Journal Article

Two major factors behind the marriage decline in Japan: the deterioration in macroeconomic performance and the diffusion of individualism ideology

Kato, A.
Journal of Population Problems, 67:2, 3–39 (2011)


A large number of factors behind the marriage decline in Japan have been cited. A summary of the past arguments is that "there is a complicated mixture of factors behind the phenomenon." But huge social forces are required to continuously push up the never-married rate for the entire society. This means that there are major and minor factors behind the falling marriage rate. In fact, an event history analysis using the data from National Family Research of Japan found two major causes. One is the expansion of disparities between social classes accompanying the decline in Japan's macroeconomic performance. Economic growth can ease this trend that causes disparities in marriage opportunities. The easing effect has declined with an economic growth slowdown since the mid-1970s, reviving the potential impact of social inequality to discourage men from getting married. As the marriage rate for men in lower social classes falls, the population size of economically marriageable men has gradually decreased. A squeeze of marriage partners for women emerged, leading to a general decline in the marriage rate. Another factor causing the marriage decline is the decay of the community-based marriage system due to the diffusion of individualism ideology. The community-based match-making system, including meetings and dates arranged or semi-arranged by families, relatives, local communities, and workplaces, can strongly promote marriage for both men and women. The modern nuclear family (love marriage and conjugal family) ideology, however, was introduced into Japan in the high economic growth period and publicized as a more radical ideology of self-choice, self-determination, and self-responsibility in the 1990s after the burst of economic bubbles, replacing the community-based marriage system. For women faced with a shortage of economically competent men, the decay of the community-based marriage system has meant a further increase in the costs and difficulties of searching for marriage partners. This is the reason the marriage rate for women fell quickly in the 1990s.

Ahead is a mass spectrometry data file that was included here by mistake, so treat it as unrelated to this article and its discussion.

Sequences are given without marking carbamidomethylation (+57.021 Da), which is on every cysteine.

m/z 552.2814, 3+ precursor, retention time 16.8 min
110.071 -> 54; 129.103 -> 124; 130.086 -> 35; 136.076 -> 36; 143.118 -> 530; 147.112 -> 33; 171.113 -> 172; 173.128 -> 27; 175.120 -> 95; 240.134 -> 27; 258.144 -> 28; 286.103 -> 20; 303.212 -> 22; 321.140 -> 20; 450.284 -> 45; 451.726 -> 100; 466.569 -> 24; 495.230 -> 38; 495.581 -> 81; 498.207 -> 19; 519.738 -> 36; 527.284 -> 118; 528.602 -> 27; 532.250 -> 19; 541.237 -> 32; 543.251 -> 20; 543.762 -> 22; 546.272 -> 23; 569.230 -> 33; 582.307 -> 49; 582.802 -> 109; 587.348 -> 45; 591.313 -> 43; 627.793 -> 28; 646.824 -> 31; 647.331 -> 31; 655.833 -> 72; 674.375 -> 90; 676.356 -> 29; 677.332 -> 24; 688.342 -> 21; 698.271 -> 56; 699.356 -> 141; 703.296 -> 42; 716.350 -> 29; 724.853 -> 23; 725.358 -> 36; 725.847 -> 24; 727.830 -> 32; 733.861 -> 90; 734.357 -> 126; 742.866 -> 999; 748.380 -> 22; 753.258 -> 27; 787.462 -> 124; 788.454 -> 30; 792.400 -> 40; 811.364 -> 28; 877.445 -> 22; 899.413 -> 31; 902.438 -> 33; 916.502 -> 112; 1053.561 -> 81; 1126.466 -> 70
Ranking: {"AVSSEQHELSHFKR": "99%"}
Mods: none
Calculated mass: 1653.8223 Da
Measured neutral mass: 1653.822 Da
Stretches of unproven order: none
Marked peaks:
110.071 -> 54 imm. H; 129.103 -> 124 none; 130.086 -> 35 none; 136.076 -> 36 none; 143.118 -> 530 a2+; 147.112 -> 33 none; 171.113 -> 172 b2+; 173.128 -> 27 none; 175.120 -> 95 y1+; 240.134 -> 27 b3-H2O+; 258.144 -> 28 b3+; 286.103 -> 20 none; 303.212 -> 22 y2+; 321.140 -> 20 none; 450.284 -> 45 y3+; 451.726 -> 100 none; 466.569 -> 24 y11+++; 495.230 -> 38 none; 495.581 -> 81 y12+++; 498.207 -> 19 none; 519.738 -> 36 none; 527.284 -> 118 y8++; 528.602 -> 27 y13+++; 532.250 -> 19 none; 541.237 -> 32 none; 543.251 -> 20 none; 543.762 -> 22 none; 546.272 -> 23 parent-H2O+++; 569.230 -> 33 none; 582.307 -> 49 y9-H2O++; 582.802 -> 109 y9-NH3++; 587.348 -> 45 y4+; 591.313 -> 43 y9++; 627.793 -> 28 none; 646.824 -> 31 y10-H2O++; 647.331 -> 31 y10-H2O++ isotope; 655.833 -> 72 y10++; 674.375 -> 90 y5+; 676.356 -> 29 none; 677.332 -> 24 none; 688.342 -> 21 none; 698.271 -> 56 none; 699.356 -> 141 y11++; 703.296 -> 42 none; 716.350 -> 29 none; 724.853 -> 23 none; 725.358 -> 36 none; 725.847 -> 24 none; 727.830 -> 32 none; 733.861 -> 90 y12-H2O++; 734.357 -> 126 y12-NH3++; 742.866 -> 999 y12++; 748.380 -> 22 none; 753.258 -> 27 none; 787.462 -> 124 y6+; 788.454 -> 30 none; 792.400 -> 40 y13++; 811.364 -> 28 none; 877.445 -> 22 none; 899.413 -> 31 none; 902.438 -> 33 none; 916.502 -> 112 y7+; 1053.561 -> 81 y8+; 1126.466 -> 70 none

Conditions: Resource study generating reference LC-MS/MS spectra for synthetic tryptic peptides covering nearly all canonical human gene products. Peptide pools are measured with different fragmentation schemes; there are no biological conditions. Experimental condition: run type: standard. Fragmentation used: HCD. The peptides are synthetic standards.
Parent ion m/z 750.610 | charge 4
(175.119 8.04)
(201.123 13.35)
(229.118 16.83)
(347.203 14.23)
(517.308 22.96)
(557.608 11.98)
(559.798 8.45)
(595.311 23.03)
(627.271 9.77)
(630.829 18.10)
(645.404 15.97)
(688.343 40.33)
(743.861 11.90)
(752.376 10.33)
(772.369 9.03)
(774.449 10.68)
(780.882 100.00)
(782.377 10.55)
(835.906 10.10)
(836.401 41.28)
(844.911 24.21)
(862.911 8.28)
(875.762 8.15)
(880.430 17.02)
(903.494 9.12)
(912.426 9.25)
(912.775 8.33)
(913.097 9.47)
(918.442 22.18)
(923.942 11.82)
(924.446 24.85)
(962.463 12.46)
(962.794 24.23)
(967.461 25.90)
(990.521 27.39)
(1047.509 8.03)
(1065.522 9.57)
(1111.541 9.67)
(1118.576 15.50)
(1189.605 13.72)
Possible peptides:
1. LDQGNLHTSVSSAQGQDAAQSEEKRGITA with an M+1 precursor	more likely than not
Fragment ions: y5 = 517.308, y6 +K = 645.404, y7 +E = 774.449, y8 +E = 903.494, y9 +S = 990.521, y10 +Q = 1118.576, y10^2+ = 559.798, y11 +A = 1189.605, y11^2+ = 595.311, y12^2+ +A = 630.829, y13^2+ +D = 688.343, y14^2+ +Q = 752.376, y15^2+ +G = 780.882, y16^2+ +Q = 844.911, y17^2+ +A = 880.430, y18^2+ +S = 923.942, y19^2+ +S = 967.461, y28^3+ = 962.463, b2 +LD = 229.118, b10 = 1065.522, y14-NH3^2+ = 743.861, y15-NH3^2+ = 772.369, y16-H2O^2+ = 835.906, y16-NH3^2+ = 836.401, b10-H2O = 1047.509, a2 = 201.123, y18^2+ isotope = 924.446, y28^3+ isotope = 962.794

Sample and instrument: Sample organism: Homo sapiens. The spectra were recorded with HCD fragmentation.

Keywords: Japan, economic growth, event history analysis, ideologies, marriage customs, marriage postponement, social classes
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